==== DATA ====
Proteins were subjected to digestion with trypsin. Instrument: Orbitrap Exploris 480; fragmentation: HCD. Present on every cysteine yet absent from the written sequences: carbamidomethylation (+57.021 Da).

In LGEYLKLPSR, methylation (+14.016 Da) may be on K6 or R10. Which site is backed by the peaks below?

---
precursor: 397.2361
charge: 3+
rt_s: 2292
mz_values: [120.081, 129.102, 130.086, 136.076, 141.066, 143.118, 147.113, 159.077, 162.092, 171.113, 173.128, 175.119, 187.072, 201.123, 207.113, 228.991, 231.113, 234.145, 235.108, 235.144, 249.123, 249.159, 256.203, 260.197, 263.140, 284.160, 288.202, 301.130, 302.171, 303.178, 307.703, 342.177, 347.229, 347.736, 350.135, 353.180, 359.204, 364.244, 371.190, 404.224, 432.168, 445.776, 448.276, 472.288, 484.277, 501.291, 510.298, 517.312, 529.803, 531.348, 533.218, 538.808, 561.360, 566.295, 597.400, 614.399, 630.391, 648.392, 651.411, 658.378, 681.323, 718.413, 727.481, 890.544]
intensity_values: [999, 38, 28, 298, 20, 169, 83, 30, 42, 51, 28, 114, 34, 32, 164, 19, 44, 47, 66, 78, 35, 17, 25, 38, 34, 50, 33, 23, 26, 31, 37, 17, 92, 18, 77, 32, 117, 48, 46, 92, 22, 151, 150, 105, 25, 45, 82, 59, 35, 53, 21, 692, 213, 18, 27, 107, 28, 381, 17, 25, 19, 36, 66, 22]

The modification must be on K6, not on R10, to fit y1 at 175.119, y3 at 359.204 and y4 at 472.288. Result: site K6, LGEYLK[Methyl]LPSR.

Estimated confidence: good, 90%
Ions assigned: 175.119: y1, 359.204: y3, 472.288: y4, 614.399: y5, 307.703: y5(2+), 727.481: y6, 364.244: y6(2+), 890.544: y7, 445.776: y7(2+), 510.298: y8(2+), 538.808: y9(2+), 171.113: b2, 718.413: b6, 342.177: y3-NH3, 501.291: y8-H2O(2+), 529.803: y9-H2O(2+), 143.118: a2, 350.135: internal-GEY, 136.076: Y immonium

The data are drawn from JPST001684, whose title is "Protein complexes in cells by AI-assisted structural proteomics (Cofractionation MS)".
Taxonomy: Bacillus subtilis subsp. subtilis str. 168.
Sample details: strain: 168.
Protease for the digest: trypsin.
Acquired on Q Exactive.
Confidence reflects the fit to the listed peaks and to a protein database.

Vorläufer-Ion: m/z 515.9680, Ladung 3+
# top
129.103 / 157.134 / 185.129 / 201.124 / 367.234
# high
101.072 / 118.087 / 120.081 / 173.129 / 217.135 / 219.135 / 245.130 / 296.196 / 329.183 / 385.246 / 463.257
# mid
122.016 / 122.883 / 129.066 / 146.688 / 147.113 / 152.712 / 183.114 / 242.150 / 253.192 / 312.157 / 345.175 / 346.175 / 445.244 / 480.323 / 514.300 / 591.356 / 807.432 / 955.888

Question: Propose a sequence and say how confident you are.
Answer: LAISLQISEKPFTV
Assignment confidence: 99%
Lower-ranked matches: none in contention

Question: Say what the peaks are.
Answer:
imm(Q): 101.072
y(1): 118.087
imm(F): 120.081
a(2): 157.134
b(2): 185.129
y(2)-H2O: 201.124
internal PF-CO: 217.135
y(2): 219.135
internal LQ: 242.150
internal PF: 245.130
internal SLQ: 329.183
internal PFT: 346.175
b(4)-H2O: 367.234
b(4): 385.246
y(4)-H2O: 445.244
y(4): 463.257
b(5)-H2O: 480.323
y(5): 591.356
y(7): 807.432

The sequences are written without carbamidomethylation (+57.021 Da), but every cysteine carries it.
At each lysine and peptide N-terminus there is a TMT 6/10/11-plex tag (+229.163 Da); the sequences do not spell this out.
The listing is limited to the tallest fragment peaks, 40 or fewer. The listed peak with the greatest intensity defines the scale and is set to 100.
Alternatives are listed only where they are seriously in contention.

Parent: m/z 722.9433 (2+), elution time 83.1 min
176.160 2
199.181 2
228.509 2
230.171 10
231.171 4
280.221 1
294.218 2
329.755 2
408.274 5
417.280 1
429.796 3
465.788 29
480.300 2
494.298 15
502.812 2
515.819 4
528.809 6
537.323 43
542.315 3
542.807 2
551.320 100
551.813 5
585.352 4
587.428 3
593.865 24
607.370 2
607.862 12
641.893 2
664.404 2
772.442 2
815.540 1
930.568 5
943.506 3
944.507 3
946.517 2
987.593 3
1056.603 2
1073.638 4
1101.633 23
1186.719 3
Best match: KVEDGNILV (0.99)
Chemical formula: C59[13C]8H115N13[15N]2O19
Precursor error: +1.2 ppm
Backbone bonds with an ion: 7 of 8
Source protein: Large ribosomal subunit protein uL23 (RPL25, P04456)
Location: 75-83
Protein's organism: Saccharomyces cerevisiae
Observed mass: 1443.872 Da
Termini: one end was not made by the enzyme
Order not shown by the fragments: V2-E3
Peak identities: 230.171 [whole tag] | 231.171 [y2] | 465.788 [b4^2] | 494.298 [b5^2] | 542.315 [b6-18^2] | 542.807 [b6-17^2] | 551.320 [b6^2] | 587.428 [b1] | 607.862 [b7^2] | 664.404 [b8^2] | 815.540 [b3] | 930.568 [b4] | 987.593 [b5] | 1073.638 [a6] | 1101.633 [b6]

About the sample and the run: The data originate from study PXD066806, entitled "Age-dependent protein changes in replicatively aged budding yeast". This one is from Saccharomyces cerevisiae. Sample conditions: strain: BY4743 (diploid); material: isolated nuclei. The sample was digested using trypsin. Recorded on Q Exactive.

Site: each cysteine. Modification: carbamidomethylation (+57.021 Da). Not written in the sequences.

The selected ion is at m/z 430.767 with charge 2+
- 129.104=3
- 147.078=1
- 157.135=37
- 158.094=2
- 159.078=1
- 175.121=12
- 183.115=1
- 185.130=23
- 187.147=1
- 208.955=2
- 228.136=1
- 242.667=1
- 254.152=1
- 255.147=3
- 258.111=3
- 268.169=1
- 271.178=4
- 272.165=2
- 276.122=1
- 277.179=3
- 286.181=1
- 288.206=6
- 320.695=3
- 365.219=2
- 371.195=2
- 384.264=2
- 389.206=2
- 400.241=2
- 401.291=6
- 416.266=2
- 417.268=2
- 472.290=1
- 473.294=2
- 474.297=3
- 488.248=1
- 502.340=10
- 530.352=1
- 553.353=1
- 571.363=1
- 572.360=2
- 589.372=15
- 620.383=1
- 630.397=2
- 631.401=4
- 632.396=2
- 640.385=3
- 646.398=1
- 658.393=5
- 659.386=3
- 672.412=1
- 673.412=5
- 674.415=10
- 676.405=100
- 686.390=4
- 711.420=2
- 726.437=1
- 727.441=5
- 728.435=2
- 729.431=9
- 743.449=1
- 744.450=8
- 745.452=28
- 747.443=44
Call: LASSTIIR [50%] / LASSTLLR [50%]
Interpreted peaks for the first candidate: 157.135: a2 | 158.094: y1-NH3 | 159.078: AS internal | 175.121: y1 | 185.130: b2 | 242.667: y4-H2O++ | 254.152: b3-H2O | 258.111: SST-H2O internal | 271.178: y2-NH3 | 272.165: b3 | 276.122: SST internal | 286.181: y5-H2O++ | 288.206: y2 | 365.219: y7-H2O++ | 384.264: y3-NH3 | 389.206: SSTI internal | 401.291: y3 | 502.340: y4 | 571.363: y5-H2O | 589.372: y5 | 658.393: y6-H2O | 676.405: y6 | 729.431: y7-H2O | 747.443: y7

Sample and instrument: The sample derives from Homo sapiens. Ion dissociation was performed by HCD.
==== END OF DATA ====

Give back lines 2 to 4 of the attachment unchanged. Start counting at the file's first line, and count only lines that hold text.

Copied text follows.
In LGEYLKLPSR, methylation (+14.016 Da) may be on K6 or R10. Which site is backed by the peaks below?

---
precursor: 397.2361